Thursday 16 September 2010
The City of Ember by Jeanne DuPrau
Pages - 270
Published in 2005 by Corgi
In the city of Ember, the sky was always dark. The only light came from great flood lamps mounted on the buildings and at the tops of poles in the middle of the larger squares. When the lights were on, they cast a yellowish glow over the streets; people walking by threw long shadows that shortened an then stretched out again. When the lights were off, as they wre between nine at night and six in the morning, the city was so dark that people might as well have been wearing blindfolds.
I loved this book!
How it slipped under my radar, I will never know, but thank you Fiona for bringing it to my attention. Fiona is a teacher from my girl's school and a good scrapping friend, who often checks out the books I am reading on my blog. She found this gem, hidden in the school library and thought it might be something I would enjoy reading and how right she was.
The City of Ember is a post apocalyptic story. The City was created two hundred years ago to contain everything needed for human survival. For two hundred years it worked as it was supposed to, but now it is beginning to fall apart. Everything is breaking down and the food storerooms are almost empty. Corruption has set in within the community and now the lights are beginning to fail. Soon darkness will engulf Ember and what will become of it's inhabitants.
The future of Ember lies in the hands of two children, Lina and Doon, who after discovering fragments of an ancient document, begin to wonder if they have found a way out of Ember.
There is a prologue before the book begins which makes you aware that something is not quite right with Ember. It sets you up with a certain amount of knowledge that the characters are unaware of.
This book had me engulfed in it's story from the first paragraph. The story was original and spellbinding. I could not put it down. The pacing was perfect and the story did not feel rushed or slow in any way at all. The world building was wonderful, I actually felt like I could walk down the streets of Ember and name the properties on each side. To me, the book felt real and very believable.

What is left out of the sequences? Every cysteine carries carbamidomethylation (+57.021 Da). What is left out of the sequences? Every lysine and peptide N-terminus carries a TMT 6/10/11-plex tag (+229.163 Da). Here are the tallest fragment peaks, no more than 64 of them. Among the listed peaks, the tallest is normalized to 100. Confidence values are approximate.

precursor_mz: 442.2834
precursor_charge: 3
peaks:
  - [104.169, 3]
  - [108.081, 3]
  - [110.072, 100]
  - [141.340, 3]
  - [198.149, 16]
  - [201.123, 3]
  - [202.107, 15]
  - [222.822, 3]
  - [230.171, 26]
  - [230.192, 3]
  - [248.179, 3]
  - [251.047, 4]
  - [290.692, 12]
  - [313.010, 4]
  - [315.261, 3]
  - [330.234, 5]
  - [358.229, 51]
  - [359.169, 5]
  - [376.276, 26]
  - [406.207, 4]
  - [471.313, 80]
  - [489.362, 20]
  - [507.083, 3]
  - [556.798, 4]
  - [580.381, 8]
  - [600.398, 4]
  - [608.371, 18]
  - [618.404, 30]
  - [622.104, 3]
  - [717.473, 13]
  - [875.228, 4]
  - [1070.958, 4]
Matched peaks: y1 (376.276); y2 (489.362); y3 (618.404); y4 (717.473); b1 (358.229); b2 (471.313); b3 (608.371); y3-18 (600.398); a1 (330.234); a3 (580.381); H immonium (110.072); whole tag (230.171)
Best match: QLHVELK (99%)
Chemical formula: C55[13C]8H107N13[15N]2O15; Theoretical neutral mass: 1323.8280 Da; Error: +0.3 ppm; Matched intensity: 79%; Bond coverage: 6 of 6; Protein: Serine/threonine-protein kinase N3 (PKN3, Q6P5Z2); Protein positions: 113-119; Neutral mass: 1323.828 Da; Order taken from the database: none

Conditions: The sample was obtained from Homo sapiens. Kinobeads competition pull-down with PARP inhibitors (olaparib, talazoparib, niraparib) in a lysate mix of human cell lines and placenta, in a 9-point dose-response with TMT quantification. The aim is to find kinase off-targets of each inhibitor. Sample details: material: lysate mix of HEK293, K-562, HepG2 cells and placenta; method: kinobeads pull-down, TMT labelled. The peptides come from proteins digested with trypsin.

There was only one tiny niggly bit within the book, that wound me up. When Lina's grandmother died, it was dealt with rather swiftly and almost forgotten about by the next day. Now Lina, had lived with her grandmother nearly all her life, so I would have imagined a little more grief to be shown. I understand that she had suffered loss before when her parents died, but I don't think having experienced death, it makes you blase about it when it happens to someone else you love. Now I know that is really quite a big niggle, but I didn't let it spoil the rest of the book for me, in fact I do think that it should have been something picked up during the editing process. Other than that I loved it.
I have just discovered that it was made into a film in 2008 starring Bill Murray and Tim Robbins. How did I miss it completely. Here is a trailer for the film. This book is also the first one in a series, so I will definitely look out for the next one. I have just passed this one onto one of my girls to read and she seems to be enjoying it as much as I did.
NOTE: Sorry folks, but I am real issues with my Google Reader at the moment, it seems to be permanently stuck and I can't empty the blooming inbox. Is this a universal issue, or am I doing something wrong? Any advice would be fantastic. Please don't think I am ignoring your blogs, I just can't access them.